Background: Even though malaria incidence is decreasing worldwide, travel-related cases reported in Europe have remained stable in recent years. In Italy, incidence had increased in the 1990s, reaching a peak in 1999; a slow decline was then reported over the subsequent decade. To our knowledge, few published data are available on imported malaria in Italy since 2010. In this article we aimed to analyse trends in imported malaria in the teaching hospital of Brescia, northern Italy, over the last 18 years. Methods: All malaria cases diagnosed from 1999 to 2016 in Spedali Civili Hospital, Brescia, were retrospectively identified. Demographic, clinical and travel-related data were described. Results: A total of 1200 cases of imported malaria were diagnosed in Brescia during the study period. Among them, 225 were children. A trend of increasing paediatric cases was identified over the study period, while cases in adults were stable. Most cases were diagnosed between August and October. Patients were most likely exposed in sub-Saharan Africa (87.2%). The main reported travel reason was travelling to visit friends and relatives (66.0%). A significantly higher risk of severe malaria was observed in non-immune patients and children visiting friend and relatives (P < 0.001 and P = 0.006, respectively). Conclusions: Our study reveals a relatively stable incidence in imported malaria cases with a peak during the summertime. A large and increasing paediatric burden of disease was identified. Imported malaria requires attention since in Italy a potential reappearance of autochthonous Plasmodium vivax malaria transmission cannot be excluded. Preventive action and physician awareness should be especially directed to children visiting friends and relatives in endemic countries and to non-immune patients since they both represent high-risk groups for severe malaria.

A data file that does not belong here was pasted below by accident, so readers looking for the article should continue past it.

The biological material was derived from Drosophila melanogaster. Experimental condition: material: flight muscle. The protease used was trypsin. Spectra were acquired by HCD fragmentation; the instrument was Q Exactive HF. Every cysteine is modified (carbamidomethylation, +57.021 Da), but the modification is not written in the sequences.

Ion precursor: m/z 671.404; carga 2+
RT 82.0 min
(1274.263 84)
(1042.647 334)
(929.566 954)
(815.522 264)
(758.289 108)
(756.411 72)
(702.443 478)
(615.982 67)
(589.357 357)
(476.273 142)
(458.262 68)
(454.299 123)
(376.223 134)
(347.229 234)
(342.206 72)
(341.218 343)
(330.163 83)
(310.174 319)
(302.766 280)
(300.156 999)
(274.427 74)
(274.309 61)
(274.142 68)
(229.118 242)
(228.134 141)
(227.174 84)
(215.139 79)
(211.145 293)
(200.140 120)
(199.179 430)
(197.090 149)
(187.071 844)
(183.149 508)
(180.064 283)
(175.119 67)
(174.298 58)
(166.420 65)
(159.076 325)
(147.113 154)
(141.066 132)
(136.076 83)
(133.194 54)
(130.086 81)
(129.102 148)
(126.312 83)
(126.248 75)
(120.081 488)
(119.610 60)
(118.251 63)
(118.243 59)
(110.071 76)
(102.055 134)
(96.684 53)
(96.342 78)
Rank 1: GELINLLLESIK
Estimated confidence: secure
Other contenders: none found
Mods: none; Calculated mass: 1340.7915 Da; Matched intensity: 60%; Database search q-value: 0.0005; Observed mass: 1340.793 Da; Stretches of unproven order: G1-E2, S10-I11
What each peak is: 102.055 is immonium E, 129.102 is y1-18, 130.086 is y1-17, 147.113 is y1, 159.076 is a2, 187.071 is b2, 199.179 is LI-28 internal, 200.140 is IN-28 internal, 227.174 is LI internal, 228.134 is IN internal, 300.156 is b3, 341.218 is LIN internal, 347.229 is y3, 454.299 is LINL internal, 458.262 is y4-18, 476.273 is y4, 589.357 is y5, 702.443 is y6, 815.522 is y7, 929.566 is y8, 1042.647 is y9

Imported malaria in northern italy: Epidemiology and clinical features observed over 18 years in the teaching hospital of Brescia

Zanotti, Paola
;
Odolini, Silvia;Tomasoni, Lina Rachele;Grecchi, Cecilia;Caligaris, Silvio;Gulletta, Maurizio;Matteelli, Alberto;Cappa, Veronica;Castelli, Francesco
2018-01-01

Abstract

Background: Even though malaria incidence is decreasing worldwide, travel-related cases reported in Europe have remained stable in recent years. In Italy, incidence had increased in the 1990s, reaching a peak in 1999; a slow decline was then reported over the subsequent decade. To our knowledge, few published data are available on imported malaria in Italy since 2010. In this article we aimed to analyse trends in imported malaria in the teaching hospital of Brescia, northern Italy, over the last 18 years. Methods: All malaria cases diagnosed from 1999 to 2016 in Spedali Civili Hospital, Brescia, were retrospectively identified. Demographic, clinical and travel-related data were described. Results: A total of 1200 cases of imported malaria were diagnosed in Brescia during the study period. Among them, 225 were children. A trend of increasing paediatric cases was identified over the study period, while cases in adults were stable. Most cases were diagnosed between August and October. Patients were most likely exposed in sub-Saharan Africa (87.2%). The main reported travel reason was travelling to visit friends and relatives (66.0%). A significantly higher risk of severe malaria was observed in non-immune patients and children visiting friend and relatives (P < 0.001 and P = 0.006, respectively). Conclusions: Our study reveals a relatively stable incidence in imported malaria cases with a peak during the summertime. A large and increasing paediatric burden of disease was identified. Imported malaria requires attention since in Italy a potential reappearance of autochthonous Plasmodium vivax malaria transmission cannot be excluded. Preventive action and physician awareness should be especially directed to children visiting friends and relatives in endemic countries and to non-immune patients since they both represent high-risk groups for severe malaria.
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Utilizza questo identificativo per citare o creare un link a questo documento: https://hdl.handle.net/11379/512168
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